Audits find hidden savings for pumping systems
By Ammar Harastani and Aninda Sarkar
Energy costs can be significantly reduced for many high-rise buildings.
By Ammar Harastani and Aninda Sarkar
As building owners and operators proactively seek ways to save water and energy to reduce their utility bills, an audit can provide the chance to identify hidden opportunities to optimize their facility’s water-pumping systems, with a focus on life-cycle cost analysis and investment payback.
Typically, the initial purchase price of a pump system accounts for about 5% of its entire life cycle costs. Service and maintenance account for approximately 10%. Energy consumption accounts for the remaining 85%—and this is where real savings can be achieved, through a holistic system approach, higher-efficiency motor technology and ‘intelligent’ controls.
Many buildings—including hospitals, condominium towers, office buildings, shopping malls, factories, apartment buildings, universities and colleges—can reduce their pumping systems’ consumption of energy by 30% to 90% following the audit process. The following are some successful examples of verified savings.
Before it merged with Choice Properties in 2018, Canadian Real Estate Investment Trust (CREIT) owned, held shares in and managed more than 150 office, industrial and retail properties in cities across the country. Two of these were office towers, located at 175 Bloor Street East in Toronto, that used oversized booster pump systems, each more than 15 years old, running at very low efficiency, experiencing operational issues and requiring hefty maintenance.
Joe De Faria, CREIT’s director of property management, wanted to reassess these systems’ energy efficiency. He turned to Grundfos’ energy optimization team to conduct an eight-day audit, profiling the systems’ flow, pressure and power consumption.
The audit’s collected data showed each tower’s pumping system was operating at a constant speed, with no capability to adjust that speed to match changes in actual demand for water. Further, pressure-reducing valves were being used to regulate fluctuations, which represented a significant waste of energy. In one of the towers, both pumps were on ‘auto.’ In the other, two were completely shut off, while the third was ‘manual.’
Following data analysis, Grundfos recommended the installation of a right-sized integrated pumping system in each of the towers. The south tower’s subsequent annual energy consumption was projected at 8,928 kWh, representing savings of 92% and more than $14,000, with an estimated payback period of three years. The north tower, meanwhile, was projected to consumer 7,457 kWh, saving 96% and more than $25,000 annually, for an estimated payback period of less than two years.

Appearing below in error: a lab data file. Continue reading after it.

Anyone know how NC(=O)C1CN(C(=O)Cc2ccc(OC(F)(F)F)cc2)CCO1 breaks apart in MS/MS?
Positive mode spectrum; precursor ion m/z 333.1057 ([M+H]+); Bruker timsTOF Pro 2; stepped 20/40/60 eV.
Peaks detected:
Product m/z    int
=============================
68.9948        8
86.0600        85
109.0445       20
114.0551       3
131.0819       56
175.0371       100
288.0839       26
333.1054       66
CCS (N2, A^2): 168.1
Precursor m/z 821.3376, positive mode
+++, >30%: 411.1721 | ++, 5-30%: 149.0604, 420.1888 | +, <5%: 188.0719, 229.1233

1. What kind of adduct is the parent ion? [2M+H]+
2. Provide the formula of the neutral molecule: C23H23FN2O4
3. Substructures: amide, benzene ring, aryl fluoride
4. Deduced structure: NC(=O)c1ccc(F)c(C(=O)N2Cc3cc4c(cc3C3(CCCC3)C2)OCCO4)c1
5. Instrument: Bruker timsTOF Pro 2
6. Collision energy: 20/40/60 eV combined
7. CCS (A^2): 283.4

Each building uses a multi-pump controller (MPC) designed for domestic cold water boosting and variable-flow applications in multi-storey buildings. It alternates between lead and lag pumps, ensuring equal running hours for both, and built-in ‘pump curves’ identify when it is more efficient to operate two pumps at a slower speed, rather than one at full speed.
A variable-frequency drive (VFD) in the MPC reduces speed to match flow demand, allowing the pumps to continuously regulate speed while maintain predetermined, constant pressure. As the pumps only run when demand is detected, their useful life is extended and their energy consumption and maintenance costs are reduced. A control panel supports communications with each building’s automation system.
Northern Air Environmental Technologies completed the south tower’s MPC installation in February 2017 and the north tower’s two months later. They qualified CREIT for an incentive rebate from Toronto Hydro, the local electrical utility, for $27,026.
Del Property Management
Since 1968, Del Property Management—part of the Tridel group of companies—has provided services to condominium buildings. And since 1984, those buildings have included many built by developers other than Tridel itself.
Several years ago, a Del client operating a 54-storey condo tower in Toronto found the building’s 12-year-old booster pump system was experiencing operational and maintenance issues.
“The system design was very inefficient,” says Bernie Baskovic, vice-president (VP) and district manager for Del.
Grundfos’ energy optimization team undertook a pump audit, evaluating the existing system and determining the savings potential of a replacement project.
The audit revealed the existing system was oversized. Its three pumps were operating in constant-speed mode, incapable of varying with changes in the building’s water demand. And again, valves were being used to regulate fluctuations in pressure, wasting significant energy.
Grundfos recommended an MPC with three centrifugal, vertical, in-line, multi-stage pumps with 20-hp motors and VFDs. Its projected annual energy consumption of 42,203 kWh represented savings of 85% and more than $29,000, with an estimated payback period of just over one year. The upgrade also earned an incentive rebate of $29,000 from Toronto Hydro.
Overall, Del has retrofitted close to 100 buildings to date, saving its clients more than $1 million on electricity costs and through rebates.
Ammar Harastani and Aninda Sarkar are energy optimization sales managers for pump manufacturer Grundfos, which has completed more than 500 audits within Canada, covering different pump sizes and applications. For more information, visit ca.grundfos.com.
This article originally appeared in the July 2019 issue of Energy Manager Canada magazine.